Tuesday, April 17, 2012

San Cristobal: The Orchid Preserve

Stairway to orchid heaven


Orchid greenhouse at Moxviquil.




















Way out on the northern edge of San Cristobal, Chiapas, along the Periferico Norte (a major highway), lies a tract of forested land where a man named Cisco has built a preserve for orchids and bromeliads. It is called Orquideas Moxviquil. Moxviquil (Moshveekeel) means navel of the world according to the Chamulans (see post: Chamula and Zinacantan ) who once owned the land. They still use the trails all through this section of forest to travel on foot from San Cristobal, over the range, to their village. The network of trails is like a spider's web and it would be very easy to get lost up there, except that you can always head down hill and eventually make it to the Periferico and the city.

The center has several buildings. Some are accommodations for visiting students, a conference building for classes, and several green houses, the most beautiful of which looks like something out of a Tolkien novel. Inside are the lowland orchids, that require hotter temperatures. It has lots of glass for solar gain, a ceiba tree (the sacred tree of life in Mayan mythology), many jungle plants and tons of orchids and bromeliads. At least 20 were in bloom the day we visited. Since these are all wild plants, the blooms are quite small and not at all what one is accustomed to seeing in florist shops around the world. One set of yellow blossoms smelled like cinnamon.

Cisco is very gregarious and knowledgeable, passionate and talkative. He probably would have talked all day about the way this center was created, how he went out into the local logging operations to rescue the rare plants before the trees were dragged off, and how much effort has gone into growing people's awareness. Mostly it is the local Mayans he wants to impress with the importance of saving these species. They are lured constantly to sell off their lands, water and logging rights, and let large corporations come in and purchase (for a pitance really) their valuable commodities. Cisco is on a one-man mission to show them how much better their lives can be if they don't fall for that lifestyle and instead develop their areas in sustainable ways, including eco-tourism. He is originally from New Orleans, and speaks Spanish fluently, plus a lot of Tsotsil. Students from all over the world come to volunteer and study at the center, it is known world wide as one of the best collections of wild orchids, and Cisco knows every plant's common and scientific names and environmental needs. Some students have also collected mushrooms and tree fungus, transplanting the mycilia around the grounds. Quite a few have taken hold. It is an impressive center, and well worth the $30 peso entrance fee.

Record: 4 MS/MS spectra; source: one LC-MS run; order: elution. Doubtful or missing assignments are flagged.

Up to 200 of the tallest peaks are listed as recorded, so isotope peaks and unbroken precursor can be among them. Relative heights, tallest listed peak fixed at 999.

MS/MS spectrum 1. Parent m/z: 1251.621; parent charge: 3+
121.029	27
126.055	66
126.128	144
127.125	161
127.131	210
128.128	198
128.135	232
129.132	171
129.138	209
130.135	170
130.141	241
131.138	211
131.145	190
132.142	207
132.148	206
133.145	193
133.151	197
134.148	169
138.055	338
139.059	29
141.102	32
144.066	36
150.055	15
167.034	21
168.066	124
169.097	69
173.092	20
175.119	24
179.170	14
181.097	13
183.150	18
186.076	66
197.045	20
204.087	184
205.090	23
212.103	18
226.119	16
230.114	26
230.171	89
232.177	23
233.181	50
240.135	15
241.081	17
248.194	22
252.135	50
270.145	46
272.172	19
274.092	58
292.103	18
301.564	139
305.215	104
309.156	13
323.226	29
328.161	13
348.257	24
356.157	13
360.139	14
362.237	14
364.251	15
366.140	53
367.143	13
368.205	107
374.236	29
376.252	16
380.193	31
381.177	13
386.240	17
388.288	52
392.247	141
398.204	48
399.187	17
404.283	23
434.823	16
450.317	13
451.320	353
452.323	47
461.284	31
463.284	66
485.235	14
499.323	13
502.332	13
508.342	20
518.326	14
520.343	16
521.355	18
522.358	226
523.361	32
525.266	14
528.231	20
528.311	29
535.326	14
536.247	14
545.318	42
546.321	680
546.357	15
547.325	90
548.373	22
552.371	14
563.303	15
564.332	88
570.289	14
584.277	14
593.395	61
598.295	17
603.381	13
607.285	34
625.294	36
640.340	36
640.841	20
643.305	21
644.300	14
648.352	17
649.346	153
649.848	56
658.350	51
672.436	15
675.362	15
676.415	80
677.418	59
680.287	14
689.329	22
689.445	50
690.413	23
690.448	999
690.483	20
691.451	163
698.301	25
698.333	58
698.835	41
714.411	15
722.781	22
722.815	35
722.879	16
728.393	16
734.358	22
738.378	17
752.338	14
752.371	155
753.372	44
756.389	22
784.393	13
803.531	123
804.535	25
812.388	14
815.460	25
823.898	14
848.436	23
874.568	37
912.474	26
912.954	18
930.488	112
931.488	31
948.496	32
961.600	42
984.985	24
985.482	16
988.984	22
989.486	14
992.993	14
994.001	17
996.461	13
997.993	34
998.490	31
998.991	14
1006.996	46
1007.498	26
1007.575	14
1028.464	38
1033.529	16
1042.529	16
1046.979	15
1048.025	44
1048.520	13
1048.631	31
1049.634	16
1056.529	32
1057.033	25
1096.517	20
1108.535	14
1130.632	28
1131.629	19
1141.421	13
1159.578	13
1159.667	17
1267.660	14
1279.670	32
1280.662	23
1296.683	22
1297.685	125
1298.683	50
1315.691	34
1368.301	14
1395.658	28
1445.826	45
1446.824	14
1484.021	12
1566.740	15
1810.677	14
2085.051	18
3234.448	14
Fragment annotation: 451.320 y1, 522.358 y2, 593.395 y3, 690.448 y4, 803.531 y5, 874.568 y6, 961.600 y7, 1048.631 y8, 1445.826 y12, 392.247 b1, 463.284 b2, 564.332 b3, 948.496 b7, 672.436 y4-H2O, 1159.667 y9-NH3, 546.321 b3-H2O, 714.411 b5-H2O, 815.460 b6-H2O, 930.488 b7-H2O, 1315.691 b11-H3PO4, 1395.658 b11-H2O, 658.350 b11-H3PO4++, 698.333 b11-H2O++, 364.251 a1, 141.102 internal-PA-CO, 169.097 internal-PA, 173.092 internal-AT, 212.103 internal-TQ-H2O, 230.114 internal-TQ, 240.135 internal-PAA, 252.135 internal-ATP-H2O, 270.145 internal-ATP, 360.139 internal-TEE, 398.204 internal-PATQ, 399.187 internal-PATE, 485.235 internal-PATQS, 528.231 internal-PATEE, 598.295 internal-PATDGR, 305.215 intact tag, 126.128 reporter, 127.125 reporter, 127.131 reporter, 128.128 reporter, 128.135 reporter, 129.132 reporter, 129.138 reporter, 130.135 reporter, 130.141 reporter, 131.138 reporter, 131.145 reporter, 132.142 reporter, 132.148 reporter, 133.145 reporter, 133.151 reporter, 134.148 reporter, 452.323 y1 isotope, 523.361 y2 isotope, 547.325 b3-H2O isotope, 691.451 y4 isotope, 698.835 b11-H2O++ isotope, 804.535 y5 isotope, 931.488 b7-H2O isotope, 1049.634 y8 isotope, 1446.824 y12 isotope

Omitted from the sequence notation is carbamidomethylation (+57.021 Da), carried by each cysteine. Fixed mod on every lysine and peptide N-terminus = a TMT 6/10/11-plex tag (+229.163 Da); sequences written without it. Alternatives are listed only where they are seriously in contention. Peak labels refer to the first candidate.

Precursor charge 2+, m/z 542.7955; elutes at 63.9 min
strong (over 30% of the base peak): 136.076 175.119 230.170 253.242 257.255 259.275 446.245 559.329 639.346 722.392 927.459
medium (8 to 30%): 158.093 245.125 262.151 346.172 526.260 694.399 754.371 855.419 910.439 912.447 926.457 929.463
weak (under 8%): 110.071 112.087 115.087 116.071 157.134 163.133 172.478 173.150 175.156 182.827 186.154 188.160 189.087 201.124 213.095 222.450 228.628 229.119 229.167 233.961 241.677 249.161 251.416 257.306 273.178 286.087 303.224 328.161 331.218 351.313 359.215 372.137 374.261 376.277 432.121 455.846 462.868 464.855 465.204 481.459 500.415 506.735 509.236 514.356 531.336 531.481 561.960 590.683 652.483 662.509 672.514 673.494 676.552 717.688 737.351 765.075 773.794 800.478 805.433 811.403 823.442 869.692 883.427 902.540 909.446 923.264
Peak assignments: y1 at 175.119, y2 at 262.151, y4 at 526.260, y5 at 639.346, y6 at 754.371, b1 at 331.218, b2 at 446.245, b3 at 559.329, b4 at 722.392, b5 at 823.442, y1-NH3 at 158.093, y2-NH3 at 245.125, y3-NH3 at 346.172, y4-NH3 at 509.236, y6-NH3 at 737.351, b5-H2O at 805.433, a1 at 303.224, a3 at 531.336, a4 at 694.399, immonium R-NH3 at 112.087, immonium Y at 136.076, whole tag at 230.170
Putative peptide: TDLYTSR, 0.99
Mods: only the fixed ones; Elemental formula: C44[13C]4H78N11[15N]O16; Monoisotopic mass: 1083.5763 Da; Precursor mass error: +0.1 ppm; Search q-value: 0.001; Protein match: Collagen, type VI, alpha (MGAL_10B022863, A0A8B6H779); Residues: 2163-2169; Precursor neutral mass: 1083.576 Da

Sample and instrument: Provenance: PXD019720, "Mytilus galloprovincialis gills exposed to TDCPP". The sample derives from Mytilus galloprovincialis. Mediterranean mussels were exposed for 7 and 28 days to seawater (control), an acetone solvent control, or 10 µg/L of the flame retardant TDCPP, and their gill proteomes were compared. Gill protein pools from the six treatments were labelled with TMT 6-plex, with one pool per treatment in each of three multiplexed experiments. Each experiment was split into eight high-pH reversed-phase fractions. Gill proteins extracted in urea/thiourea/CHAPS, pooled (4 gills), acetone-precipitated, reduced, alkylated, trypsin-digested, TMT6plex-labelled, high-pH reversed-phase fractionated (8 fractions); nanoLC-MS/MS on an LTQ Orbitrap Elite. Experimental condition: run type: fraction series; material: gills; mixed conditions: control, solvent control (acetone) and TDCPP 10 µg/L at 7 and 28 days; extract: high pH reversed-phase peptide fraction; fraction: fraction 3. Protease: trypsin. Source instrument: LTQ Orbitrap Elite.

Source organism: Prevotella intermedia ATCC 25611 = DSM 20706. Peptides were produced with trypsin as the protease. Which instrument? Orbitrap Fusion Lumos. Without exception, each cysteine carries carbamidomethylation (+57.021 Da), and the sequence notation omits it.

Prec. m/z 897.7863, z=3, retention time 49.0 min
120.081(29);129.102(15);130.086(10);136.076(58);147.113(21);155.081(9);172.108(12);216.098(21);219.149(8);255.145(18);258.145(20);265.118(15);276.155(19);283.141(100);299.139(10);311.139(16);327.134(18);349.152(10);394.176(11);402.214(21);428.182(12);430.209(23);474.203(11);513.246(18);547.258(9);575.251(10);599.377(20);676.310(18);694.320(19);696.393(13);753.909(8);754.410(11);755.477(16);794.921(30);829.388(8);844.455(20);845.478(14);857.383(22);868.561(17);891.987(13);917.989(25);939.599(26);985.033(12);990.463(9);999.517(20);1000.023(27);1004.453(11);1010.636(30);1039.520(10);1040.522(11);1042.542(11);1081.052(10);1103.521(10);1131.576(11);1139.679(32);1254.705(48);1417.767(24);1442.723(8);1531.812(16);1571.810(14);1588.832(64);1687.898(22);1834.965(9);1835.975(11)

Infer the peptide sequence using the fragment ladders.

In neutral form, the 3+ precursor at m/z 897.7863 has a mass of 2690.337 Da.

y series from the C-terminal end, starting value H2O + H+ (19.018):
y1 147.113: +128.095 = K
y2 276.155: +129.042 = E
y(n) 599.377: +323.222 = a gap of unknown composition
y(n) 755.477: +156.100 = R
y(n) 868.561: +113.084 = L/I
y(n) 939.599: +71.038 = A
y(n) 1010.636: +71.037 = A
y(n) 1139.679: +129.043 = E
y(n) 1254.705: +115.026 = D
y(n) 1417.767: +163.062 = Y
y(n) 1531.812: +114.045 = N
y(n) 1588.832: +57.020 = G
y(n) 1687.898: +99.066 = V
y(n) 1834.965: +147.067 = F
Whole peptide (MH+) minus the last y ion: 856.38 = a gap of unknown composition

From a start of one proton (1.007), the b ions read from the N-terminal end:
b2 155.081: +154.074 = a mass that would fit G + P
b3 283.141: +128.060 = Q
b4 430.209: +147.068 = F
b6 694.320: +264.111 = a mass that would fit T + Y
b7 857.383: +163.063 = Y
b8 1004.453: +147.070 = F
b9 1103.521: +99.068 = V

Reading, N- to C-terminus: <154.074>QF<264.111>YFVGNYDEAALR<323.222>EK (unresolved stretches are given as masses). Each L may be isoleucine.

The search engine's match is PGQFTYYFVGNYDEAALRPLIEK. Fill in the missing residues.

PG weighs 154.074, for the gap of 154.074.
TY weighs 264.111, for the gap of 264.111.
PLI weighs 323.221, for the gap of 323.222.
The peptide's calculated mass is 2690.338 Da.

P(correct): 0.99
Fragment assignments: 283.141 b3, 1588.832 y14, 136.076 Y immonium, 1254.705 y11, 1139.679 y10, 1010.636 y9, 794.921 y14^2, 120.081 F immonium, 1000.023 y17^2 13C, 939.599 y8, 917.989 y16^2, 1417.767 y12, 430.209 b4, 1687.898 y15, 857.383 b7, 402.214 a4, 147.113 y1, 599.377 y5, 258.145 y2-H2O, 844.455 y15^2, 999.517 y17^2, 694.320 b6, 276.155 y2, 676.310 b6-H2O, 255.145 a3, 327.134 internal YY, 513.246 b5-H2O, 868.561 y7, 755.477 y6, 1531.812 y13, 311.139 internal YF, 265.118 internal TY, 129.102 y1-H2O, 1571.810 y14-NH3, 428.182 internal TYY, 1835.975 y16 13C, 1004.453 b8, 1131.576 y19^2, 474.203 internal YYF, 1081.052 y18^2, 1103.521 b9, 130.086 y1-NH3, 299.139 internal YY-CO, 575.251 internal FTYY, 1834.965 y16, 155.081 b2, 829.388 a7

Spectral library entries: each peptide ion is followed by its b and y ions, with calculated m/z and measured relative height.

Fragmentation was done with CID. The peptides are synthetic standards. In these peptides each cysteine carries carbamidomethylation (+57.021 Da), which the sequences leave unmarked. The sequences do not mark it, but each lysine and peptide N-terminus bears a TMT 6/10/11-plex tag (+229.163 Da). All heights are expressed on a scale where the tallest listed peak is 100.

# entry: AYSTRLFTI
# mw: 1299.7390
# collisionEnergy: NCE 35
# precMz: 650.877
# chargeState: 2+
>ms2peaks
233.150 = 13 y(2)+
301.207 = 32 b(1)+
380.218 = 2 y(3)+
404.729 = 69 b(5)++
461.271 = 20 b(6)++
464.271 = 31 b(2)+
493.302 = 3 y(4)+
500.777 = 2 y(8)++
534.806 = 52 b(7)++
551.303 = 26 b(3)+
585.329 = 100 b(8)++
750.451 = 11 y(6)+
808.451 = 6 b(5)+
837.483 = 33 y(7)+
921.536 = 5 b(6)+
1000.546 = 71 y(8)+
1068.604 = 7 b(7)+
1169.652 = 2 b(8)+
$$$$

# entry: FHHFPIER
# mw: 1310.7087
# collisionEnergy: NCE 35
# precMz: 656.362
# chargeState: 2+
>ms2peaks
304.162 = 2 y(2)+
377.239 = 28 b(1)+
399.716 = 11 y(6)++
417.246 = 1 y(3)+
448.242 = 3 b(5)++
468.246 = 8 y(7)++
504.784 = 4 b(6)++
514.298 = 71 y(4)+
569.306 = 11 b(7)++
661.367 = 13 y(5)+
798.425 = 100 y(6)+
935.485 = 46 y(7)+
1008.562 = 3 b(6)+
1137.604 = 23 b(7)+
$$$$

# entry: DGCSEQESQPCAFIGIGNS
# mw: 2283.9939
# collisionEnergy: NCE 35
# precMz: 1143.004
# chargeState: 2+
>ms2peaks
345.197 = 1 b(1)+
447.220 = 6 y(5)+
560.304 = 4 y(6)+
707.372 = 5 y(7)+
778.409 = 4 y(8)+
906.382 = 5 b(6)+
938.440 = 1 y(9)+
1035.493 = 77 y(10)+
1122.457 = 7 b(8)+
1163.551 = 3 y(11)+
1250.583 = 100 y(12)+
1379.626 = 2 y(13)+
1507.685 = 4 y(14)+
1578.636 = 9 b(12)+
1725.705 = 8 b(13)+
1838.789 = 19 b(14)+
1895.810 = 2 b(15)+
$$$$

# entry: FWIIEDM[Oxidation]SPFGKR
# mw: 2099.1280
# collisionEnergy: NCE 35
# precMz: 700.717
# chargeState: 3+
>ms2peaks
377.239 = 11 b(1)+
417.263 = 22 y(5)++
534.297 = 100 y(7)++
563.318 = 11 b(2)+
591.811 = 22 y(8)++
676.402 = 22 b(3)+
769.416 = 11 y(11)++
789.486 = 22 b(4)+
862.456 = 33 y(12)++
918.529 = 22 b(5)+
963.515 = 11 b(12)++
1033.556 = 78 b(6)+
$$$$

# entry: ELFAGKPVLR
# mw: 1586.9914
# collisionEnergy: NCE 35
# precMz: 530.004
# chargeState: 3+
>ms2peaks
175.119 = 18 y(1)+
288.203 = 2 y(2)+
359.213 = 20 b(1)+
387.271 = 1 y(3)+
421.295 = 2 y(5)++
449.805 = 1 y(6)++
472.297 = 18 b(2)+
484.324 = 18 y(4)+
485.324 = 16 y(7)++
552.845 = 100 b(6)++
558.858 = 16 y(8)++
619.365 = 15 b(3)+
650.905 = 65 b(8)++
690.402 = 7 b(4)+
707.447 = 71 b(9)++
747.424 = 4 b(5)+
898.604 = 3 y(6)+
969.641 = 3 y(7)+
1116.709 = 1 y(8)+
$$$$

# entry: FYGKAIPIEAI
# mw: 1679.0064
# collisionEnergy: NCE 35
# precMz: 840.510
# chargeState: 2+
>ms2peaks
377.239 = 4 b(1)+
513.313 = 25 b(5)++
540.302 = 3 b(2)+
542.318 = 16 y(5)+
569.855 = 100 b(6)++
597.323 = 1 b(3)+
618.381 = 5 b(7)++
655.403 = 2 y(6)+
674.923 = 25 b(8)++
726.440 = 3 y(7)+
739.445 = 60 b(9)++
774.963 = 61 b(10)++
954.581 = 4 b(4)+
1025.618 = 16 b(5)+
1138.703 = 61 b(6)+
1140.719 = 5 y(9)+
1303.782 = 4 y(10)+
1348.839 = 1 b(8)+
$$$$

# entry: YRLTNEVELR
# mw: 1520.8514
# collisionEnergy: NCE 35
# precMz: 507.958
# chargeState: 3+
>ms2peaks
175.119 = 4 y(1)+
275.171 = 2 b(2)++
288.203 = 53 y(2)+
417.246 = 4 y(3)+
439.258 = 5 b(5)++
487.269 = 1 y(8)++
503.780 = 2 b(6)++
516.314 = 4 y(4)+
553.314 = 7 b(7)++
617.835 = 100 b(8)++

I had gone there with my friend Arnulfo, and my visiting friend Derek. Arnulfo is very concerned about another property on the perifery of San Cristobal, a bio-sphere preserve that belongs to the state, donated by Gertrudis Blom, a famous environmentalist, but has no apparent funding or protection. At this time in history, many people are moving into San Cristobal and they encroach on this property by building houses. Plus they randomly cut firewood without any knowledge or regard for the rare plants that live in the bio-sphere.  While Cisco had many "war" stories about trying unsuccessfully to save tracts of land and didn't think that this one could really be saved, he encouraged Arnulfo to do everything in his power to make it happen. Miracles happen regularly in Mexico, as we all know.

Orchids that smell of cinnamon.

More tiny orchids in bloom.
Rare bromeliads, used by the Chamulans
for their religious ceremonies

Conference center at Orquideas Moxviquil